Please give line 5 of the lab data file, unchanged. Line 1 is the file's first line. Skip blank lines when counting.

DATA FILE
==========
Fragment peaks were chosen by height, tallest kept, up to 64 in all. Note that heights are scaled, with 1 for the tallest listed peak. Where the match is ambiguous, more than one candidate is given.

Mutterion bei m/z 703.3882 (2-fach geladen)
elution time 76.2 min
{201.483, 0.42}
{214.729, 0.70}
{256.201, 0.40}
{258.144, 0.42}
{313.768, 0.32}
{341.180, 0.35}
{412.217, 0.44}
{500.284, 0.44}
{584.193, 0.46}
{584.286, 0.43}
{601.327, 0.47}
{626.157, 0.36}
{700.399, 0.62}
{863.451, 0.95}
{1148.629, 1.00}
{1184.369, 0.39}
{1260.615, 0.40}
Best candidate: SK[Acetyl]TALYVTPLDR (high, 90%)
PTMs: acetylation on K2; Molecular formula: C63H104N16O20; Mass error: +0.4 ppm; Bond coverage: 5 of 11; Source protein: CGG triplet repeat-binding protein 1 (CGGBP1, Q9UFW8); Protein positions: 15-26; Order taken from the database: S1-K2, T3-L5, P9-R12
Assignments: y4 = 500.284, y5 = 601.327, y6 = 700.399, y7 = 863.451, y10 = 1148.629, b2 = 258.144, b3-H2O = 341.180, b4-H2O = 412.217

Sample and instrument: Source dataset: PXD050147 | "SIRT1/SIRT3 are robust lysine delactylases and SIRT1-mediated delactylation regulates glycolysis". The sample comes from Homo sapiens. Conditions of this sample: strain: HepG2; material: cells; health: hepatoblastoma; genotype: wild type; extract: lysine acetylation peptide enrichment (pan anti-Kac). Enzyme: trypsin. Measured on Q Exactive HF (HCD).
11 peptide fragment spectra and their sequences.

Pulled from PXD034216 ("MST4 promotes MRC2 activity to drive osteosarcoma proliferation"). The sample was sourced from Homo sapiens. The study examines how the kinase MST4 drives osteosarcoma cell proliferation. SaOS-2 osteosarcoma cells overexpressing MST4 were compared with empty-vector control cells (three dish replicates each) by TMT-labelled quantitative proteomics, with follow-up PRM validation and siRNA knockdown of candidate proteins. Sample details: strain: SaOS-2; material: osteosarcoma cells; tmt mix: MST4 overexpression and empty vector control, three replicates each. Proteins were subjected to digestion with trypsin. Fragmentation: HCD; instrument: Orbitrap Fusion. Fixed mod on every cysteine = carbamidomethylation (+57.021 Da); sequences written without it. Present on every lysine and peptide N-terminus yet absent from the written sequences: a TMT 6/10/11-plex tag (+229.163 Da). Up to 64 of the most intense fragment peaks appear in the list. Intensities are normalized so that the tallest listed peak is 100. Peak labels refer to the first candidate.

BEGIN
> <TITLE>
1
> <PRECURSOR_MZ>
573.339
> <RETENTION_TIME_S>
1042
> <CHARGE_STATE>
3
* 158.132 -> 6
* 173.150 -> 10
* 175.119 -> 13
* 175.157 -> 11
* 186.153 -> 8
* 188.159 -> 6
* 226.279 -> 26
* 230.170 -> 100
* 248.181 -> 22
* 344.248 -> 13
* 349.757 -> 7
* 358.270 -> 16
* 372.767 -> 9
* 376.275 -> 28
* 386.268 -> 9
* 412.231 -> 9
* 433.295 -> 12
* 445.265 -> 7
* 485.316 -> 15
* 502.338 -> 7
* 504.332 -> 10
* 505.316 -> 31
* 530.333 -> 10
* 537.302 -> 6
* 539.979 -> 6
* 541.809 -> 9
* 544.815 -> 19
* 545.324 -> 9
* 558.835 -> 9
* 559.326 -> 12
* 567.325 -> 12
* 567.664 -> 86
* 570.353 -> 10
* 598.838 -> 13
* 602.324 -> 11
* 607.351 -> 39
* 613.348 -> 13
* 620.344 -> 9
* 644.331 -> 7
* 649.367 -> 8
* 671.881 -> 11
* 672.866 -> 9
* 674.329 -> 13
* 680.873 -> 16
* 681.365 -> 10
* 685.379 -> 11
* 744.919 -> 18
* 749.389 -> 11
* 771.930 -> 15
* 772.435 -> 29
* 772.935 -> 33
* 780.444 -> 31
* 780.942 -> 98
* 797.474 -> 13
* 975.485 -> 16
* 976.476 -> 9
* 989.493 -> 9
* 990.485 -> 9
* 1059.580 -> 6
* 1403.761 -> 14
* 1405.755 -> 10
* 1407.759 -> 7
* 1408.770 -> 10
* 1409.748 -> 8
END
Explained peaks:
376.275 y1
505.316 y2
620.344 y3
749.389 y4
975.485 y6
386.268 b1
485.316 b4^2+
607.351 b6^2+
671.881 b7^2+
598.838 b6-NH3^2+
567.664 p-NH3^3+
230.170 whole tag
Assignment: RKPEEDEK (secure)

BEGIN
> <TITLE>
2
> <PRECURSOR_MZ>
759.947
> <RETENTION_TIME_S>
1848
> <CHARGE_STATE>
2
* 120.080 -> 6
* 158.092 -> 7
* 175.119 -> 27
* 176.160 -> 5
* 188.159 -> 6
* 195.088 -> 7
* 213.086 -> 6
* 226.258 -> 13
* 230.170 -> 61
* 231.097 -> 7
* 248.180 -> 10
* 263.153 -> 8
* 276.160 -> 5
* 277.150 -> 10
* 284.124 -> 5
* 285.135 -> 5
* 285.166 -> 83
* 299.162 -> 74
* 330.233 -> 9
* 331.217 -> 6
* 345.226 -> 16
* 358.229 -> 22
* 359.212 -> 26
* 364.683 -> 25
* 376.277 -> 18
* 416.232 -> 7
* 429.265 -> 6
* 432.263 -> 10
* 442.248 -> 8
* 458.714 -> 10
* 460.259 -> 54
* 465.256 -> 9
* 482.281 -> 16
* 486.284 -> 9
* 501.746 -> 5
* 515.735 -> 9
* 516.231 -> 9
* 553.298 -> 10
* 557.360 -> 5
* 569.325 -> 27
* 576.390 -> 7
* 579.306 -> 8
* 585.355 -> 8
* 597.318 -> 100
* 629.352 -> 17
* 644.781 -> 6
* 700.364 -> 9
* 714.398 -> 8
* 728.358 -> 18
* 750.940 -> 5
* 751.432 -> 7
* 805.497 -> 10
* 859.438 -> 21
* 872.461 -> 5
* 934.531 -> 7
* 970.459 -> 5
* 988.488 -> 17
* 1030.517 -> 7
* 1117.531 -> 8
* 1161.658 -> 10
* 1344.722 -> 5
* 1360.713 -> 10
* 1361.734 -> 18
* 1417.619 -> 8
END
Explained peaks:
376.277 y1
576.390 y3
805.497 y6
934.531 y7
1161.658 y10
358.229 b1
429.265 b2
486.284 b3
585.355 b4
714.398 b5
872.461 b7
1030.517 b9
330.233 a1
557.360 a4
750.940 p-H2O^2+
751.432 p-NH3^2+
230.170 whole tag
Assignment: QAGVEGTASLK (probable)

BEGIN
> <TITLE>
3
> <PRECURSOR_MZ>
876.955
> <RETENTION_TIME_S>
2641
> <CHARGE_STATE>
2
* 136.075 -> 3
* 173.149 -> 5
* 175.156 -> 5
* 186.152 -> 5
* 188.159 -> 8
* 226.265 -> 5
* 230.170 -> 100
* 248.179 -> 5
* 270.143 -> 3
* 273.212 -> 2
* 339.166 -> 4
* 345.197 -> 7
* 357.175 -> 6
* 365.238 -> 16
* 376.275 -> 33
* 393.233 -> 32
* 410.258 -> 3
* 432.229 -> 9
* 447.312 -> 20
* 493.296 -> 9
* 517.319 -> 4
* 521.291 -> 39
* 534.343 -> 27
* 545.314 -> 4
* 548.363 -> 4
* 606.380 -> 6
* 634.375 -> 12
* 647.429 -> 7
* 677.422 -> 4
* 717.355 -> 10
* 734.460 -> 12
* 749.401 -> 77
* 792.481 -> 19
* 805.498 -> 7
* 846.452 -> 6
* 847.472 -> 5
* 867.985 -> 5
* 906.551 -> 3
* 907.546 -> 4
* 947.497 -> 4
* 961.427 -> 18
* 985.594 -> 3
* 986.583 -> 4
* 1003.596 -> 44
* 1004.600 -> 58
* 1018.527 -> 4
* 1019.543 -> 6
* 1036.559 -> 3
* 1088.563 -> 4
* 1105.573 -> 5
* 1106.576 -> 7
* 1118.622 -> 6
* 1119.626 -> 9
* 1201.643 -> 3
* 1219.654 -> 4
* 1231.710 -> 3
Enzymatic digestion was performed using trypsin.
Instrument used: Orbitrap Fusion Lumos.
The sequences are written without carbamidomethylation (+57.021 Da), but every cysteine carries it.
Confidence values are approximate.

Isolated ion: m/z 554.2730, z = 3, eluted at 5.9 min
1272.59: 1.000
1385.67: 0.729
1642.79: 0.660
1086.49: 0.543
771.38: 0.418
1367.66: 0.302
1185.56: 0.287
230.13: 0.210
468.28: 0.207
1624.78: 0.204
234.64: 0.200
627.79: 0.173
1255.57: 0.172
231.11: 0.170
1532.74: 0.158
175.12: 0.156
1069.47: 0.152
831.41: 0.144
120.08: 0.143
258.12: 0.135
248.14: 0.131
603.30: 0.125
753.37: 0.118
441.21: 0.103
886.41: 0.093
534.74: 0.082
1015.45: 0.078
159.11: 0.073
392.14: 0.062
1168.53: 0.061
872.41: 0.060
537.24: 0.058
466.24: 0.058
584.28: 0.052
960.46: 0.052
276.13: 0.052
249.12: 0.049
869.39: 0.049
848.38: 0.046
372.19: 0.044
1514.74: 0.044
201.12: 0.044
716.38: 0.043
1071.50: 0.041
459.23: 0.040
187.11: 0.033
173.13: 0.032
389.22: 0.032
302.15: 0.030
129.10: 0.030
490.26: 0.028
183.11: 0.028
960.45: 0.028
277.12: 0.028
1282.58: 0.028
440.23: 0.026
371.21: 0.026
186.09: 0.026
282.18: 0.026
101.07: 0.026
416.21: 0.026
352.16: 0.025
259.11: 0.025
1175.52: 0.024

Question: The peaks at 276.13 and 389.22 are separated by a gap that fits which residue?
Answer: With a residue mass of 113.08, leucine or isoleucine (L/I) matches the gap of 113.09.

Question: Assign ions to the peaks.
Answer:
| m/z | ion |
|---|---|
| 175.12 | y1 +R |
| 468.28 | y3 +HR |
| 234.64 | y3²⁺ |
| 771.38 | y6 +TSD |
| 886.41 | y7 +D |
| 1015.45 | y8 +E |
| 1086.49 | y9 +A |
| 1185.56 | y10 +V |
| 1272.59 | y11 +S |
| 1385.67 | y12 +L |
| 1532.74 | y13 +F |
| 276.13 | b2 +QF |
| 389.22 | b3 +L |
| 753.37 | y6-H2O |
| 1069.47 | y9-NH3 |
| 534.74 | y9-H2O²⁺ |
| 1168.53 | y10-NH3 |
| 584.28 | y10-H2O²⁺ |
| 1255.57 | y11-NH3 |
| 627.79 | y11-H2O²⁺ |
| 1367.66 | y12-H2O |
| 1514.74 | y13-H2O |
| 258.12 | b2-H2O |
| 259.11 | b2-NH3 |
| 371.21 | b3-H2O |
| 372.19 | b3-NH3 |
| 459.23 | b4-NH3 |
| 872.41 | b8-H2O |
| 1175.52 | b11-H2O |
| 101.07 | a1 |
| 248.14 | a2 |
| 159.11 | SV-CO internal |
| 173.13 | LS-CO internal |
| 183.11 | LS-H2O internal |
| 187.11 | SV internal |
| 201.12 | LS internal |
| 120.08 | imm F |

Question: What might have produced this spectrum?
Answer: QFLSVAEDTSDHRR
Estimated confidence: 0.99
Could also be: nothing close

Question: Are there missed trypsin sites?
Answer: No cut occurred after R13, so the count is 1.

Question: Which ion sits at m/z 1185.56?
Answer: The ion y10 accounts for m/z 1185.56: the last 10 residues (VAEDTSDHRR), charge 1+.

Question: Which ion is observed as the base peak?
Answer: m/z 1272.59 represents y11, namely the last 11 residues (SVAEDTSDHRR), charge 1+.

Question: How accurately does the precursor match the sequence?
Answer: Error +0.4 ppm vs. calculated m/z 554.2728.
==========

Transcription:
{214.729, 0.70}